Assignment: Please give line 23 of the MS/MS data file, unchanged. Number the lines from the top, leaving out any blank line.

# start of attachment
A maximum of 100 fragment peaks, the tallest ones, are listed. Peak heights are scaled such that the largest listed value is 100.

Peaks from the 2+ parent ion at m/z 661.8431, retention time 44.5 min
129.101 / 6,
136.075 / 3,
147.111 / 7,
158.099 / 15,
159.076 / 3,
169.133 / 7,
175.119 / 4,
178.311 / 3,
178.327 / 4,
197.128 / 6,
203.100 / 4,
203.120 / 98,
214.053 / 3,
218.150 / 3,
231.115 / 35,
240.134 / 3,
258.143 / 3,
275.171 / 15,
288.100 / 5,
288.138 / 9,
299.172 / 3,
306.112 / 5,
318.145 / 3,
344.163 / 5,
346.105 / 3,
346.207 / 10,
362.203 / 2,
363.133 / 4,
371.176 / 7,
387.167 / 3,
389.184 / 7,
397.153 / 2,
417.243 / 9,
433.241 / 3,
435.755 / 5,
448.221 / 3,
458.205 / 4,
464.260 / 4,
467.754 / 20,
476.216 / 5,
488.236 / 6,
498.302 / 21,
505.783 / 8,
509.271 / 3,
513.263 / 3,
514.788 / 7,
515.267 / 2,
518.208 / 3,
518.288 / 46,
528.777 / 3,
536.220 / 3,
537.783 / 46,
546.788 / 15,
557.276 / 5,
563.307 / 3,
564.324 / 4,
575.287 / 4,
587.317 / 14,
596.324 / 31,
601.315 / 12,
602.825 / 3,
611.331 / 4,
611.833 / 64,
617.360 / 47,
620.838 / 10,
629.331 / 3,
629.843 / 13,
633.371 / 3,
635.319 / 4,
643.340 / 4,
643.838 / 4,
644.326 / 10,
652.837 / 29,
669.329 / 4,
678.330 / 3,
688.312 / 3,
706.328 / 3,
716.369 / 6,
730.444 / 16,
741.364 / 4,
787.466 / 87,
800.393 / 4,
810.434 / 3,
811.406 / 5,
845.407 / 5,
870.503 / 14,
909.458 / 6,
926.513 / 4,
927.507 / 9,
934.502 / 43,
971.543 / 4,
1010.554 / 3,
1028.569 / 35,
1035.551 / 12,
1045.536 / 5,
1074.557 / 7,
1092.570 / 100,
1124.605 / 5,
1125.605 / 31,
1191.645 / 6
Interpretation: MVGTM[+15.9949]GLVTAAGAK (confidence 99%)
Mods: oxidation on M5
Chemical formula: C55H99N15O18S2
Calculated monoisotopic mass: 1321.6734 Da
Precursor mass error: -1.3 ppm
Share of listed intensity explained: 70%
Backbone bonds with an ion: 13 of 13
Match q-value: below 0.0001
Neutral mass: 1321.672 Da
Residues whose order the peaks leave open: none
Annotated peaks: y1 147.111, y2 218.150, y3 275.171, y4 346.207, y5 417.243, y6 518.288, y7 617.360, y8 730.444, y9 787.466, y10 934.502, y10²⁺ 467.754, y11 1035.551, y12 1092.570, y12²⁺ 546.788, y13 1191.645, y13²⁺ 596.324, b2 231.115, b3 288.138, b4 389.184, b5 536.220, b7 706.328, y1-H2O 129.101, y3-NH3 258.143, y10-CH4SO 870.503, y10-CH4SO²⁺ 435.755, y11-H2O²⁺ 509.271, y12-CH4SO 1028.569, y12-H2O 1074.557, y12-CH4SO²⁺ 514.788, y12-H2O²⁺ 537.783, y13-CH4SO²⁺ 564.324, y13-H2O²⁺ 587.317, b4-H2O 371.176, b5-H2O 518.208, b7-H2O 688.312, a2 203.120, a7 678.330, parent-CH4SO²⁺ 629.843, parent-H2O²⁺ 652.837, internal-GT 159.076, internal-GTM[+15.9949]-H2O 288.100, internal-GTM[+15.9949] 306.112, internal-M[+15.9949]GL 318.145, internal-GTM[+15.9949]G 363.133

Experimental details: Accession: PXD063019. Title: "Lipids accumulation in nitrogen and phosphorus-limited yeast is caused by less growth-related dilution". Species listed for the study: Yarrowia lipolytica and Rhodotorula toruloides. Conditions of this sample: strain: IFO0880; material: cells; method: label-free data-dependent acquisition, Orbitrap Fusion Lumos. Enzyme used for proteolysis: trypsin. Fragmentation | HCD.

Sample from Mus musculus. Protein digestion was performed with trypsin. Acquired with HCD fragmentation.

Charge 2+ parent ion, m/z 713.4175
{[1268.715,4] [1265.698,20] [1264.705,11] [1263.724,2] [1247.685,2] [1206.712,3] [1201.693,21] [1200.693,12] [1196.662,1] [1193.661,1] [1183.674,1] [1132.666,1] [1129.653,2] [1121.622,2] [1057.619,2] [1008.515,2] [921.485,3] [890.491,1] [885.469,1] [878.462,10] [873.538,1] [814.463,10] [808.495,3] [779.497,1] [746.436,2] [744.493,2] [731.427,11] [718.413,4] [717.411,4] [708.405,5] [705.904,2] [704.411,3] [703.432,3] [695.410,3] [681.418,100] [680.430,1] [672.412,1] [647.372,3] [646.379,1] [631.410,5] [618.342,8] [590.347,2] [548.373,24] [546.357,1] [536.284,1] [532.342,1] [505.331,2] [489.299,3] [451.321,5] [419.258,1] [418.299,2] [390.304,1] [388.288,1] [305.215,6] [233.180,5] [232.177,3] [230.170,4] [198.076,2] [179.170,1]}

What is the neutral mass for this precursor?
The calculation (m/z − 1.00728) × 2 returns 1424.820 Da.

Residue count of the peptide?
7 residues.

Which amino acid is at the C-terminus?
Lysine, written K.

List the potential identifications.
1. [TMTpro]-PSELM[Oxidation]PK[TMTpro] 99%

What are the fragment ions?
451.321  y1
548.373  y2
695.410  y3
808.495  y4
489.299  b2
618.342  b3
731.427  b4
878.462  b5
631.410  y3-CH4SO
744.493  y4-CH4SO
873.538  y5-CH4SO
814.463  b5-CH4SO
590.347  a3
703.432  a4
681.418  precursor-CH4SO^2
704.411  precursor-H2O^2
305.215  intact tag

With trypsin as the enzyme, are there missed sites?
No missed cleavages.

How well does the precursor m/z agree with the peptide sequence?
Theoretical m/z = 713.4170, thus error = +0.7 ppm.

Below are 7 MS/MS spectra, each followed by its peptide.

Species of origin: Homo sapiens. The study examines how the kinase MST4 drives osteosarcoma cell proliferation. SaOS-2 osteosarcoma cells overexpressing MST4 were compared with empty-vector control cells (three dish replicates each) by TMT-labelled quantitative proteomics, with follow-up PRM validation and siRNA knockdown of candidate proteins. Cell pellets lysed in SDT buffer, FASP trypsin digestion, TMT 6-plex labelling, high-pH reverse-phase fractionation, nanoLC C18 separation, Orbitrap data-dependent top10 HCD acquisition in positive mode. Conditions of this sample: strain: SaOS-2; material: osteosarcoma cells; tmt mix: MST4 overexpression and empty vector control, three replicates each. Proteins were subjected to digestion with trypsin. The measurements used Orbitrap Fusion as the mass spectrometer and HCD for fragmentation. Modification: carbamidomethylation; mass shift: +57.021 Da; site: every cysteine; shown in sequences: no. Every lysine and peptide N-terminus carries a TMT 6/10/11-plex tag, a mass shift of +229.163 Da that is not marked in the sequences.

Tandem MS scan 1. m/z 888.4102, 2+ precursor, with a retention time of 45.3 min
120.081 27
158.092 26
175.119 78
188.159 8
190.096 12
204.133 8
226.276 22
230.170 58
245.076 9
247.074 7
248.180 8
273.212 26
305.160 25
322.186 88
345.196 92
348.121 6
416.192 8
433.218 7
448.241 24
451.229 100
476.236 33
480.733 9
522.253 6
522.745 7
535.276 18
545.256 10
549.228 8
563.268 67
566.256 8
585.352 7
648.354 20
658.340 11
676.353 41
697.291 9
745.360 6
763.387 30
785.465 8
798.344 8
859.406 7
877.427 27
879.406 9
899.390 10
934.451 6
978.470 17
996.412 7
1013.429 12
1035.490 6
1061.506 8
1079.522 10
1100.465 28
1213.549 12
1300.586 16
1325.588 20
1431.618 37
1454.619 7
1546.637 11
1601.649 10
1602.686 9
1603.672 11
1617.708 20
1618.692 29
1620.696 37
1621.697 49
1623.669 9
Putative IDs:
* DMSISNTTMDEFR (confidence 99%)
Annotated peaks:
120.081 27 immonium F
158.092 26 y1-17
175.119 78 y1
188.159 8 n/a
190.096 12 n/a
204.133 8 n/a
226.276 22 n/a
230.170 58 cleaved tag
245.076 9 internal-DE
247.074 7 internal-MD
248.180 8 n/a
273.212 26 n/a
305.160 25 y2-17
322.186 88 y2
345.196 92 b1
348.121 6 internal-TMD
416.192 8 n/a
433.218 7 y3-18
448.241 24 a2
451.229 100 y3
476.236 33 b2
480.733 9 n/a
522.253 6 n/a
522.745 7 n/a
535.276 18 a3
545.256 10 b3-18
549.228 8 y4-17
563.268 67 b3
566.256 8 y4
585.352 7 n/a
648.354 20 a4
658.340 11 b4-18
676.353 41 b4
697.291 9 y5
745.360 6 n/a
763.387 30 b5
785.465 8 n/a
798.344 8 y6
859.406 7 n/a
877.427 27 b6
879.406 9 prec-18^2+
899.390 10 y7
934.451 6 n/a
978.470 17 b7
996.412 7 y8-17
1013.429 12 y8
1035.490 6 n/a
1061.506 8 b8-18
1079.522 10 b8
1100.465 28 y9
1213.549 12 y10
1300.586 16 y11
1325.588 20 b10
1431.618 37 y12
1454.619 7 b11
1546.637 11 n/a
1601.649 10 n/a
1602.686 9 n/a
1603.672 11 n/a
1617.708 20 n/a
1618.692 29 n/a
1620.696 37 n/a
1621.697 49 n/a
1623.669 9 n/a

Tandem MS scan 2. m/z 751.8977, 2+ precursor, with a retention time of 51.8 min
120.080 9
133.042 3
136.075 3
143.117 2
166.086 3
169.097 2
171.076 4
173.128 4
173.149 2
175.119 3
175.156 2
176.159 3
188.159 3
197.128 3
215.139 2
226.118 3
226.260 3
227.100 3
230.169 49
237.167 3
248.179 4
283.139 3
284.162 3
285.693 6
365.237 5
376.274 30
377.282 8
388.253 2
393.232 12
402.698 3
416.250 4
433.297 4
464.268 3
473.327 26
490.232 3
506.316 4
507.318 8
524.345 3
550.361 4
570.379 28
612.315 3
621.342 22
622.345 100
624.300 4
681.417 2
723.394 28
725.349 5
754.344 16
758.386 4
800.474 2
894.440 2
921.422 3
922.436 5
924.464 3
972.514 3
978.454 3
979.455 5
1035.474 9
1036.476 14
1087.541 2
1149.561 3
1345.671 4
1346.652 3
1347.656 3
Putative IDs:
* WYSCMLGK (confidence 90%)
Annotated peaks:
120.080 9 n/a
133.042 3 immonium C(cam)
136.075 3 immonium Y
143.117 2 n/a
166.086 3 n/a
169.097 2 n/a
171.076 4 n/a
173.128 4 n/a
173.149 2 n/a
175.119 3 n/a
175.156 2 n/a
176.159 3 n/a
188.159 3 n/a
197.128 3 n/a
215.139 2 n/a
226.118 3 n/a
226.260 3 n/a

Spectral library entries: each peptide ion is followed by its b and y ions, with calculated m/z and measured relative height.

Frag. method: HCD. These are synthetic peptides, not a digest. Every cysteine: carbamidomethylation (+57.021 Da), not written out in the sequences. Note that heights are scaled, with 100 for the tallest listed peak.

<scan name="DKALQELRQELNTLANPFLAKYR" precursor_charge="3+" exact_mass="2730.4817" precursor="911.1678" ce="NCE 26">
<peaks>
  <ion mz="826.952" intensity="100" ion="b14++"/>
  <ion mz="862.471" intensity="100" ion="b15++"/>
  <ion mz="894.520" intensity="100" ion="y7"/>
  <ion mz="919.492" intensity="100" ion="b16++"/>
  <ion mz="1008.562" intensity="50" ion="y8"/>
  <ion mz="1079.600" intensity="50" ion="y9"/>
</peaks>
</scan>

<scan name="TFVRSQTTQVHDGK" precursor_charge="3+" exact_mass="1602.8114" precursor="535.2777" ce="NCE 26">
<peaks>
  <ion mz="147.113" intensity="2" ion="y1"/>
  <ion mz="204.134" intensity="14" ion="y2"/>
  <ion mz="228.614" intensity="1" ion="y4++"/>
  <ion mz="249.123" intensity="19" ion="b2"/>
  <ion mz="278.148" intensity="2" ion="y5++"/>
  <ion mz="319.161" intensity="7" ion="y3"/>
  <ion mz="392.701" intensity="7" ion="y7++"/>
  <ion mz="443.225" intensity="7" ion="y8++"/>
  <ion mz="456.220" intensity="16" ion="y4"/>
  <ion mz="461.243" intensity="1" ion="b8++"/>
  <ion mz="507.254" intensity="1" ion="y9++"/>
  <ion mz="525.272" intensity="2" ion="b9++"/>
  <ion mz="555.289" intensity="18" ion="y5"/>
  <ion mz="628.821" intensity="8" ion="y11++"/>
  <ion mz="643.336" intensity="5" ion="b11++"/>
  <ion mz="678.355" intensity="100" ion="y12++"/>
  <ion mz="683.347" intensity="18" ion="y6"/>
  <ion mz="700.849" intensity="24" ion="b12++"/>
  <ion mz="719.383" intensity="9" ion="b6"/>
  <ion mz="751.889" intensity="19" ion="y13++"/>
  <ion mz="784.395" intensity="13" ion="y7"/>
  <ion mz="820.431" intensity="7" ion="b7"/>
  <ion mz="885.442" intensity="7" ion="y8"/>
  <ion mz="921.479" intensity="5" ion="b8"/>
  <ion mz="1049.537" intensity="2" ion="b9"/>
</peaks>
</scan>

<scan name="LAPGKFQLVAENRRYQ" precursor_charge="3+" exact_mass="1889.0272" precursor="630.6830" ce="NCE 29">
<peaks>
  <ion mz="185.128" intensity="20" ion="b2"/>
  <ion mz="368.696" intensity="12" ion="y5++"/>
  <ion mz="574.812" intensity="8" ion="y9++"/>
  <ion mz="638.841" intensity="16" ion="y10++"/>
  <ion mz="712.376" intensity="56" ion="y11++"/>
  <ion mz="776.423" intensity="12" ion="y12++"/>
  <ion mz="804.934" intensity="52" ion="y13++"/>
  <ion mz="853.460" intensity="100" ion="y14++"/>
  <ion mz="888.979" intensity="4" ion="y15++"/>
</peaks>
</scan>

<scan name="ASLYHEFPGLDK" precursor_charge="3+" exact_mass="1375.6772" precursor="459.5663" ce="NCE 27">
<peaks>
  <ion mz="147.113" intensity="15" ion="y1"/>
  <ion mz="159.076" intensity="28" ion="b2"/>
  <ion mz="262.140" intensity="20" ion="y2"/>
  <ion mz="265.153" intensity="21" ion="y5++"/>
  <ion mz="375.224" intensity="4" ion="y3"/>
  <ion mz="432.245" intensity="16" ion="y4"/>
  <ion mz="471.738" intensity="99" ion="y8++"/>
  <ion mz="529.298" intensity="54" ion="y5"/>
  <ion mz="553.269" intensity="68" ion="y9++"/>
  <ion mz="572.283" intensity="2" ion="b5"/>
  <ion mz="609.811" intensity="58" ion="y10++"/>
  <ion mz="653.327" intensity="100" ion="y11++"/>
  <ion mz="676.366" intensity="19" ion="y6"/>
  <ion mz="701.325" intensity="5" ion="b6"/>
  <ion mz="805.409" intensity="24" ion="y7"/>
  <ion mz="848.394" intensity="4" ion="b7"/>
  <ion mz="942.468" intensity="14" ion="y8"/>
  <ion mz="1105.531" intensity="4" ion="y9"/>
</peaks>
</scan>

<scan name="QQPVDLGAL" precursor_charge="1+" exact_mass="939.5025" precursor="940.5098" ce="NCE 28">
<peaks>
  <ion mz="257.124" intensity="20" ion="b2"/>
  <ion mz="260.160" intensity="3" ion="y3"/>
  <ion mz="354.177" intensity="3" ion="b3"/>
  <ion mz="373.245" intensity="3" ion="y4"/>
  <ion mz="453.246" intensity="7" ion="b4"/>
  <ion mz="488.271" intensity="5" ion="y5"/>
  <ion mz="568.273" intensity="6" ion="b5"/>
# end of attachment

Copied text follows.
299.172 / 3,